For many children of the '80s, Ghostbusters will always be fondly remembered. Sure, the second movie had some issues, but between the original film and the animated series, there was much love to go around. When Ghostbusters: The Video Game debuted in 2009, it had a few rough spots yet still received a warm welcome as it was, in many respects, "Ghostbusters 3." The XBLA title, Ghostbusters: Sanctum of Slime, tries to build off that nostalgia, but fails to deliver.
Packed with some great ideas, Ghostbusters: Sanctum of Slime sounds great on paper. Where the game stumbles is solely in execution. For example, instead of cut scenes, the developers at Behaviour Interactive decided to use comic-book style storyboards. The art is great and no doubt looks awesome on the printed page, but on the screen? Let's just say the net result is slow and plodding. The visuals may be striking, but instead of enjoying them, you're most likely just going to want them to be over.
The developers seem to have realized that the "comic-as-cut scene" idea didn't work, as one of the game's 20-point Achievements is obtained by watching all of them without skipping. No, we're not making that up.
Gameplay is centered on blasting ghosts with your proton pack. To keep things interesting, ghosts come in three colors — blue, red and yellow — the same as your three different colors of weapons. Blast a ghost with a matching color, and it goes down faster. Hit it with the wrong gun, and it'll still take damage; it just takes longer to eliminate the spectral beast.
Unfortunately, the prior paragraph describes the majority of gameplay. You shoot a bunch of ghosts in a room, the door opens, and you move on. Lather, rinse and repeat. Some of the maps even use a circular path, so rather than always seeing something new, you're just replaying the same rooms to extend the length of the level. Getting on board the Ecto changes up things a bit by putting you on the back of a moving vehicle, but the focus is still on the shooting.
While repetitive, shooting down ghastly ghouls wouldn't be that bad if it weren't for the atrocious AI. Because the Ghostbusters work as a team, each level has you and three other characters along for the ride. If you're playing with three other humans, it's kind of nice, as you can coordinate attacks and pick off ghosts one by one. If you're playing with three other AI players … good luck. The AI tends to cluster around you, and that's not very useful when you're trying to flank a monster. It also isn't aware of ghostly dangers, or it just isn't smart enough to avoid them. For example, in one level, we faced off against a slime monster that would periodically charge. What did the AI characters do to fight it off? They ran up, as a group, and got right in its face. That worked for almost a whole second, until the monster charged and ran right over all of them, knocking them out.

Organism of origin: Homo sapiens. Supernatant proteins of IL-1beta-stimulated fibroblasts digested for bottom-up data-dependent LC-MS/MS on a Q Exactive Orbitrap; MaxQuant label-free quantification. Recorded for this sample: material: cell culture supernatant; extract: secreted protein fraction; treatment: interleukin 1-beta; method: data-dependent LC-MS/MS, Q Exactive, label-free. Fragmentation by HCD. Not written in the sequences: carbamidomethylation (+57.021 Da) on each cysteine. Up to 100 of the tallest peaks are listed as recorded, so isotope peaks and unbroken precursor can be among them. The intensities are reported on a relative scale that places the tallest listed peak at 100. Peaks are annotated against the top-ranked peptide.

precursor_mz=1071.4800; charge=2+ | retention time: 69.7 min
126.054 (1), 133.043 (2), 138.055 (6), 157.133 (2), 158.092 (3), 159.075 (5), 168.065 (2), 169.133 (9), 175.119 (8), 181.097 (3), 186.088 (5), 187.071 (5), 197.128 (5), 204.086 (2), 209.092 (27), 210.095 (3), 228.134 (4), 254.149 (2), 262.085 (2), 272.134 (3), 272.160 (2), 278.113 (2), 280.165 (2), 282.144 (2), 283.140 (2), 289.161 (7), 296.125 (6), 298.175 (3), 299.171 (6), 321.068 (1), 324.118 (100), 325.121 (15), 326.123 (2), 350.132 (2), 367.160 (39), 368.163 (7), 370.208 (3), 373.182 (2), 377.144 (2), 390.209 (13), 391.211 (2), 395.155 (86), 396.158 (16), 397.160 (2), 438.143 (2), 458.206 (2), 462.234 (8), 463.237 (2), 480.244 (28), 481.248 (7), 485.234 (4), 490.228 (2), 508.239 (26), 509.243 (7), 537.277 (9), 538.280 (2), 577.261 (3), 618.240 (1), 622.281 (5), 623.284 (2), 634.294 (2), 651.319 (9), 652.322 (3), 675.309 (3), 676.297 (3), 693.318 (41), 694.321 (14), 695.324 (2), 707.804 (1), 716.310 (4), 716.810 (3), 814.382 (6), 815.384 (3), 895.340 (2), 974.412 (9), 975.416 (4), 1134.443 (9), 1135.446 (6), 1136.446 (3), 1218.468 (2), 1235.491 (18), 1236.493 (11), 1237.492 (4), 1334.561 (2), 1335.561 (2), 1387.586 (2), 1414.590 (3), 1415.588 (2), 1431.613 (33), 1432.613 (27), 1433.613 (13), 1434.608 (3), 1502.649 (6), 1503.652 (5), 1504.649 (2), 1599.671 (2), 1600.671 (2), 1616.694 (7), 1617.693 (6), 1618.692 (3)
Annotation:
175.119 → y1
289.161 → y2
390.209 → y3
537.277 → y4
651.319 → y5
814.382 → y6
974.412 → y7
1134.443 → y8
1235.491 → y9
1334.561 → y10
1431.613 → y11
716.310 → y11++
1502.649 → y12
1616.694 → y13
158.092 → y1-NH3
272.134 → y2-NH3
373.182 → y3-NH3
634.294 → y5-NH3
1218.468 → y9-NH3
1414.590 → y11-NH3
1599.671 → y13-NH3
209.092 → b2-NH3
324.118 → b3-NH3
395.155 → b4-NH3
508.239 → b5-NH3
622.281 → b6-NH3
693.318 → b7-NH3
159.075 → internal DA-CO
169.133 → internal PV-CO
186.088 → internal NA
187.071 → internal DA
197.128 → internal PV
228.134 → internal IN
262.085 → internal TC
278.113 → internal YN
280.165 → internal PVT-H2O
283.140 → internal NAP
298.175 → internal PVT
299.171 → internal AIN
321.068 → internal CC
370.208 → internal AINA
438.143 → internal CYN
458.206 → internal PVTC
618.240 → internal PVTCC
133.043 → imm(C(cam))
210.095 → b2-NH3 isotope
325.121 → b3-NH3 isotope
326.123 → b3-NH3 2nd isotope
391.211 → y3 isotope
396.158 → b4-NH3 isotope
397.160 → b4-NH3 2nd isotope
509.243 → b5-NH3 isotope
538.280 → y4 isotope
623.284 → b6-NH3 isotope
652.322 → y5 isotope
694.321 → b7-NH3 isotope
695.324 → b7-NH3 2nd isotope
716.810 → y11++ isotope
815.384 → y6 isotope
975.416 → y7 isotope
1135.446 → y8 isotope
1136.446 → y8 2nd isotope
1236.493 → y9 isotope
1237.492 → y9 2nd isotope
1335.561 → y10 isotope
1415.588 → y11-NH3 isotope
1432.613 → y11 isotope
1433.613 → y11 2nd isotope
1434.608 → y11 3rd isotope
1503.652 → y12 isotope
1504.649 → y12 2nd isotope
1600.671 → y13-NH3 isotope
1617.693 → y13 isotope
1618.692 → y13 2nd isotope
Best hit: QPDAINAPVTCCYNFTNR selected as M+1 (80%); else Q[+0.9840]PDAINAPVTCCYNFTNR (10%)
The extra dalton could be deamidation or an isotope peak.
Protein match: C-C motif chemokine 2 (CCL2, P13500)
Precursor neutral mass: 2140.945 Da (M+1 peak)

To their credit, the AI characters are good at one thing, and that is reviving a downed player. If you do it as a human, you have to smash a button as quickly as possible. The AI can simply do it faster.
Visually, Ghostbusters: Sanctum of Slime looks good, with relatively detailed environments and sharp textures. Because most of the game is played from an overhead view, you don't really get to appreciate the finer details for most of the game, and that's a disappointment. Every so often, the camera zooms in for a quick in-engine cut scene, and it is here that you realize how the engine could have easily handled a third-person adventure.
In the end, referring to Ghostbusters: Sanctum of Slime by its abbreviated name, Ghostbusters: S.O.S., is probably the most appropriate thing to do. Even without the license, this is a game that's on life support. Coming in at 800 MSP ($10), it may seem like a fun impulse purchase, but your money is better spent by tracking down a used copy of Ghostbusters: The Video Game. Even for the hardcore fans, there really isn't much to see here.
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